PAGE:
Emory aims to cultivate a community based on trust, academic integrity, and honor. Students are expected to act according to the highest ethical standards. For information on Emory’s Honor Code, please visit here.

Any student suspected of cheating or plagiarizing on a quiz, exam, or assignment will be reported to the Office of Student Conduct, who will investigate the incident and identify the appropriate penalty for violations.

Unless explicitly stated otherwise, you are expected to complete assignments on your own. It is appropriate to discuss your ideas with others to gain feedback and help with sticky problems. It is not appropriate to find an existing solution online or from your friends, modify them, and submit as your own work. If in doubt, confer with your instructor. It is much easier to ask about these things than handle the consequences of a poor decision.


All assignments are due at the start of class on the day listed in the schedule. You will have a total of 3 “free” late days to use for any homework assignments as needed throughout the course (e.g., you can use 1 late day for HW1 and 1 for HW3, …). These "free" days can apply only to homework assignments and cannot be used for research presentations or group projects. These are for any cases where Institute-approved absences do not apply, and no reason must be given to use them. After the 3 “free” late days are used up, any late assignments will receive a 10% per day penalty. Assignments turned in one week or later past the due date will not be graded and given a 0. Note that you have to clearly note on your assignment if you want to apply your late days. This has to be done at the time of submission, not later in the course. Once you use them, you cannot switch them later in the course, so plan wisely.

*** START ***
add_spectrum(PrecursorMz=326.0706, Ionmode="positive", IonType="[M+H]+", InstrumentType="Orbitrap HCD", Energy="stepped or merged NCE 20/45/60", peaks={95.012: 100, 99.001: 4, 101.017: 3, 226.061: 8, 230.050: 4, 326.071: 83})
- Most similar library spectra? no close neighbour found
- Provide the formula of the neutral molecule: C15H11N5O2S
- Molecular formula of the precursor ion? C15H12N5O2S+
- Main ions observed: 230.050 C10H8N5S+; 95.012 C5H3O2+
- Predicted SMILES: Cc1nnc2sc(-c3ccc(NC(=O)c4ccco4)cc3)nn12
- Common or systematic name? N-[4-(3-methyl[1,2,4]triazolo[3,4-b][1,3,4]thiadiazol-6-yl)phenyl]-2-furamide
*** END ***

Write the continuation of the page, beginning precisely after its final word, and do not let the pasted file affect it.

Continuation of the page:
Office of Accessibility Services

Your success in this class is important to me. We all need accommodations because we all learn differently. If there are aspects of this course that prevent you from learning or exclude you, let me know as soon as possible. Together we'll develop strategies to meet both your needs and the requirements of the course.

I encourage you to visit the Office of Accessibility Services to determine how you could improve your learning as well. If you need official accommodations, you have a right to have these met. Students must renew their accommodation letter every semester they attend classes. Contact the Office of Accessibility Services for more information at (404) 727-9877 or email at accessibility@emory.edu. Additional information is available at the OAS website.

Regrade Policy

You can request a re-grade of an assignment within seven days of releasing the grade by sending an email to the course staff. The request should contain a written explanation of why you think that the grade is incorrect. We will look over your work again upon request. If we spot errors in grading, we will fix the error. This may end up assigning a lower score than the original if we find additional errors.

Student Support Services

In your time at Emory, you may find yourself in need of support. Here you will find some resources to support you both as a student and as a person.


Instructor: Dr. Emily Wall


Virtual Office Hours: Tuesdays 2:30pm-3:30pm, or by appointment via Zoom


TA: Shiyao Li


Virtual Office Hours: Fridays 9am-10am, or by appointment via Zoom


TA: Serena Fang


Virtual Office Hours: Fridays 1pm-2pm, or by appointment via Zoom